# Physics 927 E.Y.

Tsymbal

**Section 2: X-ray Diffraction and Reciprocal Lattice
**

Bragg law. Most methods for determining the atomic structure of crystals are based of the idea of scattering of radiation. X-rays is one of the types of the radiation which can be used. The wavelength of the radiation should have a wavelength comparable to a typical interatomic distance which is in solids of a few angstroms (10-8 cm). The x-ray wavelength λ can be estimated as follows E = hν = hc

λ

⇒ λ (Å) =

12.4 . E (keV )

(2.1)

Therefore, x-rays of energy 2-10 keV are suitable for studying the crystal structure. X-rays interact with electronic shells of atoms in a solid. Electrons absorb and re-radiate x-rays which can then be detected. Nuclei are too heavy to respond. The reflectivity of x-rays is of the order of 10-310-5, so that the penetration in the solid is deep. Therefore, x-rays serve as a bulk probe. In 1913 Bragg found that crystalline solids have remarkably characteristic patterns of reflected x-ray radiation. In crystalline materials, for certain wavelengths and incident directions, intense peaks of scattered radiation were observed. Bragg accounted for this by regarding a crystal as made out of parallel planes of atoms, spaced by distance d apart. The conditions for a sharp peak in the intensity of the scattered radiation were that: (1) the x-rays should be specularly reflected by the atoms in one plane; (2) the reflected rays from the successive planes interfere constructively.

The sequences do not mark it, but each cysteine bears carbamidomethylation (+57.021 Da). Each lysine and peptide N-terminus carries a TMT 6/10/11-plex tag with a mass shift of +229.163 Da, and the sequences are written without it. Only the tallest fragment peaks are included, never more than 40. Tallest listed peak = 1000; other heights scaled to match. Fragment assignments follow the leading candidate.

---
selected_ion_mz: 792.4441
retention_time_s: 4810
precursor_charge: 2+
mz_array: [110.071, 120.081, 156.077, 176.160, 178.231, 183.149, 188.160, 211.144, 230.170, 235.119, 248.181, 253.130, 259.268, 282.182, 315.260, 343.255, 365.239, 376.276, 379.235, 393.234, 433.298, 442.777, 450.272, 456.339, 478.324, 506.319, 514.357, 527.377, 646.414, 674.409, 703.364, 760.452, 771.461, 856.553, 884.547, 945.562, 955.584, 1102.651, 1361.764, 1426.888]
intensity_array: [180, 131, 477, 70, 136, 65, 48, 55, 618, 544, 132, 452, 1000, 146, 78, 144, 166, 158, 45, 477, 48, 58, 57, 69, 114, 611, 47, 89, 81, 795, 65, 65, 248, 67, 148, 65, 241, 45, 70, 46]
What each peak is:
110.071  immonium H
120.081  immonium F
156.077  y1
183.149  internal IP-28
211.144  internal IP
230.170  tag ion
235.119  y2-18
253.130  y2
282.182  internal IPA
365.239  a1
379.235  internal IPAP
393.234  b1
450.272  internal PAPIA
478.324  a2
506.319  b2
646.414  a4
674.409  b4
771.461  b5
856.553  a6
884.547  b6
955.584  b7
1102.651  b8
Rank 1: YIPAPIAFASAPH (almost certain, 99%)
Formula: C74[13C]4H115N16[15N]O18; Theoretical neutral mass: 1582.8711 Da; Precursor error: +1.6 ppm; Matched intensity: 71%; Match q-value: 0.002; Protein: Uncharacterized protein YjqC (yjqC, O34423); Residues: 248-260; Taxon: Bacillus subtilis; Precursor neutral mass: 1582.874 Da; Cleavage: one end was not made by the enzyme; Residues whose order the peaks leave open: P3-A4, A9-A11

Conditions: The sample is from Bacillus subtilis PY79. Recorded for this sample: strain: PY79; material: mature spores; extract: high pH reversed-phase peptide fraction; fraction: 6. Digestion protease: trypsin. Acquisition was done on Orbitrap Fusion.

θ d dsinθ Fig.1 shows x-rays which are specularly reflected from adjacent planes. The path difference between the two x-rays is equal to 2dsinθ. For the x-rays to interfere constructively this difference must be an integer number of wavelengths. This leads to the Bragg condition: 2dsinθ = mλ The integer m is known as the order of the corresponding reflection (or order of interference). There are a number of various setups for studying crystal structure using x-ray diffraction. In most cases, the wavelength of radiation is fixed, and the angle is varied to observe diffraction peaks corresponding to reflections from different crystallographic planes. Using the Bragg law one can then determine the distance between the planes. The Bragg law is greatly oversimplified (but it works!). It (i) (ii) (iii) says nothing about intensity and width of x-ray diffraction peaks; neglects differences in scattering from different atoms; neglects distribution of charge around atoms. (2.2) Fig.1